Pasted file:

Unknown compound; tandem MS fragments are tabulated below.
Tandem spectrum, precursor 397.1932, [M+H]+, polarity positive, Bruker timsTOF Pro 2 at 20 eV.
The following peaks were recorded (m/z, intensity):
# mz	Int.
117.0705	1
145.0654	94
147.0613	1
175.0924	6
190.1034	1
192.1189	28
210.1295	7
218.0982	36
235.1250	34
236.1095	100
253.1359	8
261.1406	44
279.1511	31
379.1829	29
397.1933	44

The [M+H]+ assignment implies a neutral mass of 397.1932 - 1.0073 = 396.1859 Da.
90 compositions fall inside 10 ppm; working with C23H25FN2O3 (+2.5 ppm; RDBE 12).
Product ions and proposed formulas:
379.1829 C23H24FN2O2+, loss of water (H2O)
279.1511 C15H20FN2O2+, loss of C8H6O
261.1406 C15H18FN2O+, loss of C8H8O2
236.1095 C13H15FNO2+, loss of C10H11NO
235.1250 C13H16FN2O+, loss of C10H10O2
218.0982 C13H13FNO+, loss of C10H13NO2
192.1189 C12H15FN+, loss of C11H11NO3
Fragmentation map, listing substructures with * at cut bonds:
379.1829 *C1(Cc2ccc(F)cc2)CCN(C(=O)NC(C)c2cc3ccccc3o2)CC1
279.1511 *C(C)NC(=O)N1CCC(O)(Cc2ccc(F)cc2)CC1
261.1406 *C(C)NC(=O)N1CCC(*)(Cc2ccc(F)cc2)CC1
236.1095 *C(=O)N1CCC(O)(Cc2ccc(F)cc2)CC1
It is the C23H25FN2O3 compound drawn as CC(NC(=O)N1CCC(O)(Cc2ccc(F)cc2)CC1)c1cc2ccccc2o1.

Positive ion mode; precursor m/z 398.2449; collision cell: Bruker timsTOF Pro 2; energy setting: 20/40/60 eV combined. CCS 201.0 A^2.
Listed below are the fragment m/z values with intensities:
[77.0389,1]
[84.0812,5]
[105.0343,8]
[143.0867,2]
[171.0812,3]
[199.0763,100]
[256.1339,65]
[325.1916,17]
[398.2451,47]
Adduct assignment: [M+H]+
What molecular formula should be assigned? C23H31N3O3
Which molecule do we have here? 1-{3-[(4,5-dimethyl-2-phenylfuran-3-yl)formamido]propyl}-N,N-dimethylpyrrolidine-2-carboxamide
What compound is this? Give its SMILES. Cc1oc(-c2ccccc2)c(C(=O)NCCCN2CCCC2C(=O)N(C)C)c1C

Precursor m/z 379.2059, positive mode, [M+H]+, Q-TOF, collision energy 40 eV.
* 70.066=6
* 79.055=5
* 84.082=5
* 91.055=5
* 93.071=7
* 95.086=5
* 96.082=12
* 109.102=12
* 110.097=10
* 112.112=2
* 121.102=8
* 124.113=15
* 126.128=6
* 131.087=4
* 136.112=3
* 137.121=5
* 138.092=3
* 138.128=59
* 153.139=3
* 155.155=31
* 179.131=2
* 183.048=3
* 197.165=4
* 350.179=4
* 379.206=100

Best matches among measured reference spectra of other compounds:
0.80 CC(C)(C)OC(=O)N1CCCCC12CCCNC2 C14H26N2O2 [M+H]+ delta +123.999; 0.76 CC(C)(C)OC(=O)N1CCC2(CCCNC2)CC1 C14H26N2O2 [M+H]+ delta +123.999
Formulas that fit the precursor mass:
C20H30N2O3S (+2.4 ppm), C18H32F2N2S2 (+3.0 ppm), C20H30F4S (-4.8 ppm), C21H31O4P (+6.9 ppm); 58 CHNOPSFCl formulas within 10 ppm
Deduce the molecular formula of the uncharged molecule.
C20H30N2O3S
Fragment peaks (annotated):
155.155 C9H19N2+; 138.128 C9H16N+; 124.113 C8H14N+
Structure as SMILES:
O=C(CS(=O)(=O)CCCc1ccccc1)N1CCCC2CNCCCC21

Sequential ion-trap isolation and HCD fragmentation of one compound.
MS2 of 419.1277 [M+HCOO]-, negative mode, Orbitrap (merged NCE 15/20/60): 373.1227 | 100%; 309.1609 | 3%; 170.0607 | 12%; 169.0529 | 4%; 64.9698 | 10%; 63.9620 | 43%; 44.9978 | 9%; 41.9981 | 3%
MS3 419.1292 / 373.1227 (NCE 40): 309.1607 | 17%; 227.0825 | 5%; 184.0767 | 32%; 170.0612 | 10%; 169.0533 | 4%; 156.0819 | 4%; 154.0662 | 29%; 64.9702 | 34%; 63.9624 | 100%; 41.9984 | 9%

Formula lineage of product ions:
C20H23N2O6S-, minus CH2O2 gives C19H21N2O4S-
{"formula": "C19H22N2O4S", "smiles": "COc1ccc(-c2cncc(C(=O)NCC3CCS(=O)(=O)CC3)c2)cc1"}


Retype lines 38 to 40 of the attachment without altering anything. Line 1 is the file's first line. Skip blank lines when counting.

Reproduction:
[77.0389,1]
[84.0812,5]
[105.0343,8]